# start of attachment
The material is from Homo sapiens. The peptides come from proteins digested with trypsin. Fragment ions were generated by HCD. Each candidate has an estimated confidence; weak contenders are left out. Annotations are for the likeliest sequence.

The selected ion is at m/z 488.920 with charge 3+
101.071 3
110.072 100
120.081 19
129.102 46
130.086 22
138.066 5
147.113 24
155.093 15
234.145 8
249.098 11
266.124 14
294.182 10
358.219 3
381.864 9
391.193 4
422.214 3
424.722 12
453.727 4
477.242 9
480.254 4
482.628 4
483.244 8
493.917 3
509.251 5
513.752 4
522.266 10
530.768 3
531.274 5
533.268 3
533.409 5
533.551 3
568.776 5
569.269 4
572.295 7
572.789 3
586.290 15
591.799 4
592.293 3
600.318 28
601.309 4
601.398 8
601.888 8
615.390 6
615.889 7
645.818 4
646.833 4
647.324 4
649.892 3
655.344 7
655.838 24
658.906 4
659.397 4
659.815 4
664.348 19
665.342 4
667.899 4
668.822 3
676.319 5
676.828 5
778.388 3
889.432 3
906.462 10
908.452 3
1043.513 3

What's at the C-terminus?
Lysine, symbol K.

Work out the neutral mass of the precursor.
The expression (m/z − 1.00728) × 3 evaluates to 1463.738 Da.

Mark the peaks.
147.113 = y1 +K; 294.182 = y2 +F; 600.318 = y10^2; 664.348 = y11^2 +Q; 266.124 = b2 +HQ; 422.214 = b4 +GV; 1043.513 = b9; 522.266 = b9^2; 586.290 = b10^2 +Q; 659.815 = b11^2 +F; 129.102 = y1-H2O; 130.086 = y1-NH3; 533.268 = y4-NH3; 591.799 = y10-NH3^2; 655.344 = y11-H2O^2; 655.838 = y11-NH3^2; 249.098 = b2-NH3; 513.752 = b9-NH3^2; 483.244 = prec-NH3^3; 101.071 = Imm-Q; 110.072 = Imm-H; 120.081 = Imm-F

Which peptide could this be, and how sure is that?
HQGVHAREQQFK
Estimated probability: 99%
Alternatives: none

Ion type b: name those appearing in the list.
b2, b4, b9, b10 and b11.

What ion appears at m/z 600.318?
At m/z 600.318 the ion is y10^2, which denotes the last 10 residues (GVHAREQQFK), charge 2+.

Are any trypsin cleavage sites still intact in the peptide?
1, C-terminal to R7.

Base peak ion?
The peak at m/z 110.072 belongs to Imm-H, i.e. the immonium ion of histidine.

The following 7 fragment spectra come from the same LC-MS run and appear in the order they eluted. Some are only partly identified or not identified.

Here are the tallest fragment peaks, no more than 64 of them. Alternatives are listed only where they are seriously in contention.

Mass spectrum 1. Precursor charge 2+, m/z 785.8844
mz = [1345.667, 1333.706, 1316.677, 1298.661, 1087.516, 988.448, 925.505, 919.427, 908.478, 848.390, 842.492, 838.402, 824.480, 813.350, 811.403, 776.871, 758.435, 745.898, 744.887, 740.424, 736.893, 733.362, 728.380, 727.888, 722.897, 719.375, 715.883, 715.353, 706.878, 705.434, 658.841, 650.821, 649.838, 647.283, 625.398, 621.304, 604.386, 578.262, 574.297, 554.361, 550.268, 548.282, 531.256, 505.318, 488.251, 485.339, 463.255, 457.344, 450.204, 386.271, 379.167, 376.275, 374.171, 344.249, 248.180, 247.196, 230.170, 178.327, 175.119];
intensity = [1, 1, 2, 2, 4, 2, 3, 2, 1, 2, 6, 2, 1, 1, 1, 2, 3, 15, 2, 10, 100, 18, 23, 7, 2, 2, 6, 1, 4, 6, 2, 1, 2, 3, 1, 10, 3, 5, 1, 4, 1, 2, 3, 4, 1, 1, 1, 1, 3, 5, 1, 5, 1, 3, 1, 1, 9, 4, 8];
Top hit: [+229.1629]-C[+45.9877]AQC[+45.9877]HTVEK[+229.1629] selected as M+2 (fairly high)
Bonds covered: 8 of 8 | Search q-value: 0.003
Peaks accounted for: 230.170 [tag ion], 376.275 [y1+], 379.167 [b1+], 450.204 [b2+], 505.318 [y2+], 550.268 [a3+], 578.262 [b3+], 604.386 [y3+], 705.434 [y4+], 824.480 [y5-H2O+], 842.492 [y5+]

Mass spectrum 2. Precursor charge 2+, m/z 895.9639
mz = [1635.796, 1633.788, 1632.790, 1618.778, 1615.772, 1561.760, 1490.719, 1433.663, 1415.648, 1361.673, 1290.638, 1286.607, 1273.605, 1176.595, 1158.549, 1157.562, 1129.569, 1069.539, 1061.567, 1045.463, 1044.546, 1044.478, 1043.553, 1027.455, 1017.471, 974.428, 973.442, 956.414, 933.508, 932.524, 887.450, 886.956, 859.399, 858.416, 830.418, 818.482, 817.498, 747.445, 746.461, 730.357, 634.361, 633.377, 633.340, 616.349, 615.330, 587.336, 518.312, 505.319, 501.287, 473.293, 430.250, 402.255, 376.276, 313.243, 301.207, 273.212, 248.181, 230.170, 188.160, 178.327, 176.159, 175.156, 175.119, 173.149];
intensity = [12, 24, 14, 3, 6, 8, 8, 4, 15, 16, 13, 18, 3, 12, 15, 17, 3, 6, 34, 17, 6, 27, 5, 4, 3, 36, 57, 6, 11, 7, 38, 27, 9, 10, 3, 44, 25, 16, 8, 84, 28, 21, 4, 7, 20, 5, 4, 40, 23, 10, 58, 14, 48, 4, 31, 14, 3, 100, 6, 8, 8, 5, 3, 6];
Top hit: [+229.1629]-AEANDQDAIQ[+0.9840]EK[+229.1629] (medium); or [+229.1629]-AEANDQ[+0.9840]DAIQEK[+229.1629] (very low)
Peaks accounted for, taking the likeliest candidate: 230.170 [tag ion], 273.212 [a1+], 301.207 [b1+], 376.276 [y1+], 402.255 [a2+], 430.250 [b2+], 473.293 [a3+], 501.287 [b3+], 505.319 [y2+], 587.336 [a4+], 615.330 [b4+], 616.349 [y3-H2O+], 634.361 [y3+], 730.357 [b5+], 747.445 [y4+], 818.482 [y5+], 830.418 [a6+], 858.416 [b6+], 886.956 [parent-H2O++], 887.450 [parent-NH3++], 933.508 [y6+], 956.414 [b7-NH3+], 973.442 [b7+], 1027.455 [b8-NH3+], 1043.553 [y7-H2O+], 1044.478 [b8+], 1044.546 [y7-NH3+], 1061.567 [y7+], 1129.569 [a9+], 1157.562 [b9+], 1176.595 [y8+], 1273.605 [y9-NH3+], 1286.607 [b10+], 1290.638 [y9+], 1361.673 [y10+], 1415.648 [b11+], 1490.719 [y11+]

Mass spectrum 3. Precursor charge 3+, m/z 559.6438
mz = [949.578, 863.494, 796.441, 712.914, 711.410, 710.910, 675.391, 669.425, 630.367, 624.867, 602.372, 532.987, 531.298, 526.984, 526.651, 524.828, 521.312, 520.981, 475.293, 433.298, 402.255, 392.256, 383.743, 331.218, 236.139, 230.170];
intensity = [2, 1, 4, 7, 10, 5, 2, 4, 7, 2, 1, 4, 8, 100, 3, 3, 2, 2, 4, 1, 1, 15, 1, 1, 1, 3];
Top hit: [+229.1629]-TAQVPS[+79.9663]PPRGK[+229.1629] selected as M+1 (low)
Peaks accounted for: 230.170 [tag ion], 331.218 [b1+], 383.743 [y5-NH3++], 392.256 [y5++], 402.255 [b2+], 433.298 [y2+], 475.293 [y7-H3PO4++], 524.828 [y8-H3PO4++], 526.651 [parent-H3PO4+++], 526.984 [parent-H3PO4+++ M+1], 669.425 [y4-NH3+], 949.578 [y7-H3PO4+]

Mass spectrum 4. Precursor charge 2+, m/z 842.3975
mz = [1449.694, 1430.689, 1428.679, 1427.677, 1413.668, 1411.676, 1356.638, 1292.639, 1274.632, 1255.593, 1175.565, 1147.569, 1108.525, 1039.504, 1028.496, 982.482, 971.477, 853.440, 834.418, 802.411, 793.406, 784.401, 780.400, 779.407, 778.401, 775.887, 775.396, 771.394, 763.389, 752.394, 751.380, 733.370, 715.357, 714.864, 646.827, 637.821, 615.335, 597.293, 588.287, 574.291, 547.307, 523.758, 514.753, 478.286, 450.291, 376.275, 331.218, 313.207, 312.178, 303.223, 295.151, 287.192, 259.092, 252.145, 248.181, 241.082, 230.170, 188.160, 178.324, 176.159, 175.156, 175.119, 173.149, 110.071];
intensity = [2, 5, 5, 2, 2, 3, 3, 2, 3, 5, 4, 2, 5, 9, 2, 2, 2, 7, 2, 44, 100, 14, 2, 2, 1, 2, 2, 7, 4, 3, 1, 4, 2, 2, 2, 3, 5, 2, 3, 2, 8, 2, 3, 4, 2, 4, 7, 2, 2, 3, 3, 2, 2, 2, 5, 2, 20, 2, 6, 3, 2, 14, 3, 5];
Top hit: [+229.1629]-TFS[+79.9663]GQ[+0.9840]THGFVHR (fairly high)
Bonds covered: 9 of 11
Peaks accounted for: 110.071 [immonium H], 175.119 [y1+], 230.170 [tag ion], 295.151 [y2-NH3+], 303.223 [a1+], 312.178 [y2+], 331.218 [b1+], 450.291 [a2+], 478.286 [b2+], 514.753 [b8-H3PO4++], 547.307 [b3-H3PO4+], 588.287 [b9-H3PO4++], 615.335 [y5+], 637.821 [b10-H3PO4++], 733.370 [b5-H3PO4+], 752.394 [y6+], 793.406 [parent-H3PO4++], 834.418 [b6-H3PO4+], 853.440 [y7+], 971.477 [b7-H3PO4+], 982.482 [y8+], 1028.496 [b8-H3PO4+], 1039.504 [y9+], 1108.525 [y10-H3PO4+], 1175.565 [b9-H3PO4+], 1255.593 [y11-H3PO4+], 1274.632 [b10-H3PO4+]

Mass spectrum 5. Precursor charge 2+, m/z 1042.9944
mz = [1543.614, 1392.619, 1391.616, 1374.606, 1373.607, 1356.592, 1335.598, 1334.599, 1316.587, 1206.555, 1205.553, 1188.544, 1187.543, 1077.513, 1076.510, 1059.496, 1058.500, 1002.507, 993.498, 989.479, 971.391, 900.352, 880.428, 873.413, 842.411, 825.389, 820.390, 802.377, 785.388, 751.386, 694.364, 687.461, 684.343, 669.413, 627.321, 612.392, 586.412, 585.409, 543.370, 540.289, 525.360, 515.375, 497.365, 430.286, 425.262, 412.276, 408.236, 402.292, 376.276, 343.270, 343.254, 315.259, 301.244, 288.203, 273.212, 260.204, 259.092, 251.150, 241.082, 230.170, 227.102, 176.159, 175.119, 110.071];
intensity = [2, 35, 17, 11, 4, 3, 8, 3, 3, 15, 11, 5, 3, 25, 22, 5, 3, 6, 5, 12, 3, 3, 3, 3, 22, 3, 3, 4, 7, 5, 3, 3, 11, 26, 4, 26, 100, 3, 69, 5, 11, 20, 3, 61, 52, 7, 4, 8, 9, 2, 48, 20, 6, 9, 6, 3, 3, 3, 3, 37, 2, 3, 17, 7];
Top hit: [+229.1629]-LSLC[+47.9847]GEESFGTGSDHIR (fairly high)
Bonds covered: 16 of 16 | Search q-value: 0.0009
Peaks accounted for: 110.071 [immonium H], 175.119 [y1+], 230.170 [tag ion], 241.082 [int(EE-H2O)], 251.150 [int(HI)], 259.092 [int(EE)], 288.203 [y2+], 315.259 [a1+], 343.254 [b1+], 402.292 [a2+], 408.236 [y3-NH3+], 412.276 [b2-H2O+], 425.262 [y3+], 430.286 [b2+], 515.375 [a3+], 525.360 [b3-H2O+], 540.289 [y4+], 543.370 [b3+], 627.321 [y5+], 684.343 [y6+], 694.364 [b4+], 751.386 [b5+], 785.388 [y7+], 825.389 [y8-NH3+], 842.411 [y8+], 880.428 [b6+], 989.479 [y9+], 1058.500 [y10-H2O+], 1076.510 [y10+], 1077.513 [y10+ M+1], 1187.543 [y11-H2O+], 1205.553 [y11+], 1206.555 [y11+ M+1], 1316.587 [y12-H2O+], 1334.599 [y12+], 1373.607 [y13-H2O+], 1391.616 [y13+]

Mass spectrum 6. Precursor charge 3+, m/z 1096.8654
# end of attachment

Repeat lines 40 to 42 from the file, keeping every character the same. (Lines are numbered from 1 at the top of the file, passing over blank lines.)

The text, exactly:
592.293 3
600.318 28
601.309 4